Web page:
The 2012 filmic year was one of varied success; with no films quite reaching the grand heights they aspired to. Les Miserables was captivating and often heart-breaking, but was let down too often by miss-judged comical moments and some poor cinematography, and other tent-pole releases such as The Dark Knight Rises and The Hobbit couldn’t quite recapture the glory of previous instalments. This is why it was important to seek out the year’s independent and small-scale offerings, where ideas flourished in the place of large budgets and over-paid actors.
In no particular order, here are the 5 best films of 2012 that you might have missed:
On its last weekend open, two clerks at the Yankee Pedlar Inn decide to investigate the legend of Madeline O’Malley; a grieving ghost that supposedly haunts the hotel after a horrific past incident. The Innkeepers is an experience in nostalgic fear and characterisation from one of the best young directors in the business.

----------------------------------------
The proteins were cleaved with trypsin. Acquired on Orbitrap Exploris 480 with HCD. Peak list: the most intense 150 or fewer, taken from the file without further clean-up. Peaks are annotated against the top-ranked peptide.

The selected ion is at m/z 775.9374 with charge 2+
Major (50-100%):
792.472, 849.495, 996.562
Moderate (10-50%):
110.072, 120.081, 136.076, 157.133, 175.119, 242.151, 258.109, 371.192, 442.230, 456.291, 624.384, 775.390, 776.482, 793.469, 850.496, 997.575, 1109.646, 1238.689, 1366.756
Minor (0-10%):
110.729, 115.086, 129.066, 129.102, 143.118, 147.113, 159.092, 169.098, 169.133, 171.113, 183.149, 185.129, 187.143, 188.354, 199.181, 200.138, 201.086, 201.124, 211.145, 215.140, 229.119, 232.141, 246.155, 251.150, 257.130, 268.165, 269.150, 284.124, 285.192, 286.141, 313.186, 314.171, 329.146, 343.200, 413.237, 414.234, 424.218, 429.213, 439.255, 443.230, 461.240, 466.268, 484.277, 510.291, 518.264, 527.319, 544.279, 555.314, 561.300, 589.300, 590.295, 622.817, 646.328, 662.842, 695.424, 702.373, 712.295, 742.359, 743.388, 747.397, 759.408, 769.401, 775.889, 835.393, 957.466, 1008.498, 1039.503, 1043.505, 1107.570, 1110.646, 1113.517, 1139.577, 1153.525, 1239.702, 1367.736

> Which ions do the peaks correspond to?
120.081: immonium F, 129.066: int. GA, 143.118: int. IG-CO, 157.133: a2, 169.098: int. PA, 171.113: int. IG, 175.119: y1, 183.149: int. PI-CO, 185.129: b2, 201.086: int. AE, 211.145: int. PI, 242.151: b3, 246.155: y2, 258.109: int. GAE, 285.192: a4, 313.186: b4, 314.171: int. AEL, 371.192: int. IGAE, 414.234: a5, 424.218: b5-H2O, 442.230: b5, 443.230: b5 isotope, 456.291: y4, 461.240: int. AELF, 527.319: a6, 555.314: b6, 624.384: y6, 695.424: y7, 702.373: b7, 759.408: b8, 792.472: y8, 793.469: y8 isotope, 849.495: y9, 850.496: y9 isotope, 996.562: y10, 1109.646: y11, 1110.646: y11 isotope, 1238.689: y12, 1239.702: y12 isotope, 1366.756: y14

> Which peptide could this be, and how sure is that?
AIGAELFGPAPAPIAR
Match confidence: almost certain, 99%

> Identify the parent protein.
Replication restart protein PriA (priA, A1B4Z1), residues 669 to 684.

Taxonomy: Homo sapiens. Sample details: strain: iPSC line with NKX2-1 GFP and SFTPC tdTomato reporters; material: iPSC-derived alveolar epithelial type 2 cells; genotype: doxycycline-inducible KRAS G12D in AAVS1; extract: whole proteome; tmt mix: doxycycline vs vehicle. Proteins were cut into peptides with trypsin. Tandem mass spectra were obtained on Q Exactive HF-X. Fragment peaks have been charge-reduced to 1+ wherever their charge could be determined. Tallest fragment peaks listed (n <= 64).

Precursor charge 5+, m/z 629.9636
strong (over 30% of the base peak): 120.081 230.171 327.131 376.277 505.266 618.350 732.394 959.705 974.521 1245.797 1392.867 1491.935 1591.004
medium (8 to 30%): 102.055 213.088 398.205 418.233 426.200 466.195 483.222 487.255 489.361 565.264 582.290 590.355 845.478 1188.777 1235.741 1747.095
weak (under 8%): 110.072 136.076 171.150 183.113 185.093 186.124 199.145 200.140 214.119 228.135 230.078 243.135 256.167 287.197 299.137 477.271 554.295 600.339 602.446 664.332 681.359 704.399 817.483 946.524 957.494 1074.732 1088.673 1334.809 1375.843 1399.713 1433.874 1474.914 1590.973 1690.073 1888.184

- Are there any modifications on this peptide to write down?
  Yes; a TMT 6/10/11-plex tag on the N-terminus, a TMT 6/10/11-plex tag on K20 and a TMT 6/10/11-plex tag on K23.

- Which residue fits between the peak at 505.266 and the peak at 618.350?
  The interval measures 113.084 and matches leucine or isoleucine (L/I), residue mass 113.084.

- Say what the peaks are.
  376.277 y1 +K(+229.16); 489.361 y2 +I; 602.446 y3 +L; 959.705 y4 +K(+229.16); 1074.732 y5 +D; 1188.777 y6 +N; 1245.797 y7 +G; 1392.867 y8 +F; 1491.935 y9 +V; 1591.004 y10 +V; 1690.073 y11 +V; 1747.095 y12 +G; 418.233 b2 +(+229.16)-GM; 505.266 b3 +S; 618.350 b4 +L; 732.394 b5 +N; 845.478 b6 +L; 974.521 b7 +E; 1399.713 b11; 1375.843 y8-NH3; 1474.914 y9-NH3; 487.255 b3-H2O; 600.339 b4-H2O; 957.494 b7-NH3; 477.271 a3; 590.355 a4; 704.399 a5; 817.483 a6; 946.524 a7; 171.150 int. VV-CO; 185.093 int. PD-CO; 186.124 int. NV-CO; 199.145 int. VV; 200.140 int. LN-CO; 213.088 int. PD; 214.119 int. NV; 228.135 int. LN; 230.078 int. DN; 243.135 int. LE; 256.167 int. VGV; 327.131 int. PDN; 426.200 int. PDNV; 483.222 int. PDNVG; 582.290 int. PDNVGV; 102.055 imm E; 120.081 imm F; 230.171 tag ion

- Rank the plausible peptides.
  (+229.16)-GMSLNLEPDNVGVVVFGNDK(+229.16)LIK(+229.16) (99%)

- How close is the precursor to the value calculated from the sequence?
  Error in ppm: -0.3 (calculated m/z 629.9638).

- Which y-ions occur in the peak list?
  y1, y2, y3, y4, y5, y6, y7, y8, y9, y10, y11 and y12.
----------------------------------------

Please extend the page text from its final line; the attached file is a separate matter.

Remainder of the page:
Killing Them Softly
Brad Pitt and Australian director Andrew Dominik team up for the second time after the criminally under-seen Assassination of Jesse James by the Coward Robert Ford, in possibly the best crime film of the year; where the recurring theme that America is not a country, it’s a business, is belted home with little subtlety.
Sean William Scott plays Doug Glatt, a lowly bouncer and family outcast who gets the chance to live his dream when he’s recruited as an enforcer in a failing Ice Hockey team. Those like me who know very little about the American Ice Hockey League needn’t worry; as Goon is more interested in charting the rags to riches story of its lovable protagonist than it is devoting time to the complexities of the sport.
A pitch-black British comedy from director Ben Wheatley (the genius behind 2011’s shocking and spectacular thriller Kill List), Sightseers acts as a slightly depressing, and undoubtedly unique, spin on the lovers-on-the-run sub-genre made famous by the likes of Badlands and True Romance.
Cabin in the Woods
It’s a bit of an irony that the most original horror film of the year is also the one crammed with the most loving references to the genre’s glory days, but such is the brilliance of this gory, funny and endlessly surprising fan-boy delight. If you have a low tolerance to screen violence, it’s probably best to turn this off before the last 15 or so minutes…